The latter part of our meeting we spent using the 'Talking Stick' strategy to brainstorm ideas for a youth conference on dialogue that the Network for Peace is submitting a proposal for. The conference is to be held next year and will hopefully bring 100 youth together to share the work that they do around social change in their communities, and to also teach dialogue skills to youth as well. The Talking Stick activity enabled us to think more specifically about the name of the 2010 Youth Conference. Some of the ideas that the girls brought up are that it is a new time for youth, especially with the election of Barack Obama, who has inspired many youth to become politically active. They thought that incorporating the ideas about youth power and youth being the future should be incorporated into the title and themes of the conference.

Further thoughts on what was said:

Elements to be part of our workshop

  • For youth Adults invited to participate also
  • Be about empowerment
  • Learning that dialogue can make change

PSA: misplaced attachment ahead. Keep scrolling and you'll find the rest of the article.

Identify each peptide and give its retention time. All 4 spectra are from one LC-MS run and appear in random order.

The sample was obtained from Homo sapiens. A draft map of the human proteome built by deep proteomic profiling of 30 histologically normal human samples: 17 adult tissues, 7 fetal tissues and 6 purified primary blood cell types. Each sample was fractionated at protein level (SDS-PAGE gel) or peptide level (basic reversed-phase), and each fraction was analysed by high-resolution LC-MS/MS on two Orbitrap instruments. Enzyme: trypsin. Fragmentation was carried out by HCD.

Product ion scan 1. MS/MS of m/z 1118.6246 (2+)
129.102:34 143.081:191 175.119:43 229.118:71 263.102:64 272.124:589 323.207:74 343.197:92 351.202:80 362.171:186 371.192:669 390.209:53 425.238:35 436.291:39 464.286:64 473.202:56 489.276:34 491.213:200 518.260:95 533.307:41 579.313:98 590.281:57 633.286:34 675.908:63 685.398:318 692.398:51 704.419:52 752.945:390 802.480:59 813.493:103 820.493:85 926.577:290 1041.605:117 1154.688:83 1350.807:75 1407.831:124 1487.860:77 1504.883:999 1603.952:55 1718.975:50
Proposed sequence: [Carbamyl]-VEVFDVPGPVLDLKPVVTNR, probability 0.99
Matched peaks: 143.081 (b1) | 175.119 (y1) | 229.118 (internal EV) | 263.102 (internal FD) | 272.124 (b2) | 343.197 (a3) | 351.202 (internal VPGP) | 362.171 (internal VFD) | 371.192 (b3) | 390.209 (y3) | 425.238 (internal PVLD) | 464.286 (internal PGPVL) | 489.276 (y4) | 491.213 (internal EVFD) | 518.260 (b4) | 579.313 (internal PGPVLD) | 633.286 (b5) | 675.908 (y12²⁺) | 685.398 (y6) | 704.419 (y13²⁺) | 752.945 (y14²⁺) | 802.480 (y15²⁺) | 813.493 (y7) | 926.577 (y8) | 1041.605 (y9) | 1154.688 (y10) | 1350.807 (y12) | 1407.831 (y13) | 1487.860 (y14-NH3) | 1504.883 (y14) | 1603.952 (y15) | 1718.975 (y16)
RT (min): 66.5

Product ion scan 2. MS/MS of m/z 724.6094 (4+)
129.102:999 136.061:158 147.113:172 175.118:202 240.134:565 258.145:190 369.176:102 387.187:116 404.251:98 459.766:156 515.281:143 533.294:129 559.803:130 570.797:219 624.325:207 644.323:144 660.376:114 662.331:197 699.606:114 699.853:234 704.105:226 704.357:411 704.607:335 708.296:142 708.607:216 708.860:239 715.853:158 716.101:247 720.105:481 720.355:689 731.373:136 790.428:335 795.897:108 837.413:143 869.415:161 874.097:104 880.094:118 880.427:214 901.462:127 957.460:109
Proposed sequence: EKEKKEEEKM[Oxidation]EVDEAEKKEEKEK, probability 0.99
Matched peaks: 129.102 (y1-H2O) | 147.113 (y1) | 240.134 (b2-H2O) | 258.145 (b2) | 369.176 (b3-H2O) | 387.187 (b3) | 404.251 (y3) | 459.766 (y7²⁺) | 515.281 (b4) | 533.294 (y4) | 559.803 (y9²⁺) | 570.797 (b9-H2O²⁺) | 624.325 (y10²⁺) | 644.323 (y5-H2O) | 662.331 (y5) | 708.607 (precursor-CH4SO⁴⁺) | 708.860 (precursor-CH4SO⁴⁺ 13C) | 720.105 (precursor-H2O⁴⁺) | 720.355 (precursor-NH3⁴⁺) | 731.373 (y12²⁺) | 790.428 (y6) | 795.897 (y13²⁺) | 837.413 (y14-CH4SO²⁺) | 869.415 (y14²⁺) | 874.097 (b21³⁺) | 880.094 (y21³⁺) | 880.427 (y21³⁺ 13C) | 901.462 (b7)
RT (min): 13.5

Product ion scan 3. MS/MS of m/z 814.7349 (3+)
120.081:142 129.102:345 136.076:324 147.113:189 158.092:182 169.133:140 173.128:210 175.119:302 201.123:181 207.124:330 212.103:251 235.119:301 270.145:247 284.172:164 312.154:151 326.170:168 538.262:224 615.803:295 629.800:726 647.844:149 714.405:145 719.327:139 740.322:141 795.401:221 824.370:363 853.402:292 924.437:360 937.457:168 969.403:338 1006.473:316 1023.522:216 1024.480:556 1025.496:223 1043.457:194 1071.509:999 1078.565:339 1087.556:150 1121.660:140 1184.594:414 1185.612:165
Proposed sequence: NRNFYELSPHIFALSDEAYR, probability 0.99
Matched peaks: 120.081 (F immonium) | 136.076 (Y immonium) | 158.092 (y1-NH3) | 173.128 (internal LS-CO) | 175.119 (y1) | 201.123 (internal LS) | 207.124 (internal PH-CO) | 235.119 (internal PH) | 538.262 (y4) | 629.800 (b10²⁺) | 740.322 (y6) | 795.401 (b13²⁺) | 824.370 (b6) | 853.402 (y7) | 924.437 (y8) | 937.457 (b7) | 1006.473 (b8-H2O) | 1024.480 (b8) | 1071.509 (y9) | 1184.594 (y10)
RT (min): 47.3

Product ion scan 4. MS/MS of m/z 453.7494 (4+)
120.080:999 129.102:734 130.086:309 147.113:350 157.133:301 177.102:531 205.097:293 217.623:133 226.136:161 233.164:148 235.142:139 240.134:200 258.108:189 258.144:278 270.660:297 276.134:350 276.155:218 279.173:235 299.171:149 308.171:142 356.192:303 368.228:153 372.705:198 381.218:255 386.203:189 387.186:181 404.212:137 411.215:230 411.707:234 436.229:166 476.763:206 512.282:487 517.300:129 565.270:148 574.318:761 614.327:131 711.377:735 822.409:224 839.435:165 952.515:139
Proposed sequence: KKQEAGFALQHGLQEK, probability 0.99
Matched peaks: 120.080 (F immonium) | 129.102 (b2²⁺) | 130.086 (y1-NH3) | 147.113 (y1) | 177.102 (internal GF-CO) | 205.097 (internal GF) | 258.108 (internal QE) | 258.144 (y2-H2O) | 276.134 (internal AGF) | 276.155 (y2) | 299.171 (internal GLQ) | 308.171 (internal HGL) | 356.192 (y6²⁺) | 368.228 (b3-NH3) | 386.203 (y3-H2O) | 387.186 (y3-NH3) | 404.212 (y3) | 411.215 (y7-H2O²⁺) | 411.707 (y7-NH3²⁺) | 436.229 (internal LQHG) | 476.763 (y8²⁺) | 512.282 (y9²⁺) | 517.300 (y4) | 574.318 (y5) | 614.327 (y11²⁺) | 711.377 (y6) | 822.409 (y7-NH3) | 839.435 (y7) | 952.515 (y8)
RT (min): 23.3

• We have colleagues
  • We are delighted about Obama
  • Get the boys out
  • Community Building
  • Show the skills we need

Talk to other young people who want change

  • We are youth teaching
  • Break down barriers and make a new path
  • Everybody talks
  • Open eyes to the new age
  • What is the new age for change?
  • Sexy-Interesting
  • Volunteering
  • Youth in Service
  • Advertize there

Ideas for a Title

  • Developing for Change
  • Welcome to the New Age
  • Welcome to the Youth age!
  • Dialoguing for Change
  • Age of Youth

Are Youth more mobilize today

  • More involved
  • Want to learn more
  • Unique
  • Mobilized
  • More youth are looking to be involved
  • Searching for way of involvement
  • Understanding more
  • Sensitive about their parents and their own future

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Communication

What do you bring to the table when you talk with teens?

Leadership Institute, Session 4, April 30, 2009

Present: Mala Cornelius, Brittani Anderson, Tene Howard and Kathleen Kanet

Tene began by asking getting them to think about what they want to accomplish in the session and what would be their goals. She asked the question. "What do you bring to the table when you talk with teens?"

These are some of the things they brainstormed:

  • The adults should try to feel comfortable with talking with the teens.
  • Themes adults should be comfortable are the concerns of youth
  • Adults need to be open to change
  • Adults need to Listen, communicate and talk with one another and to the youth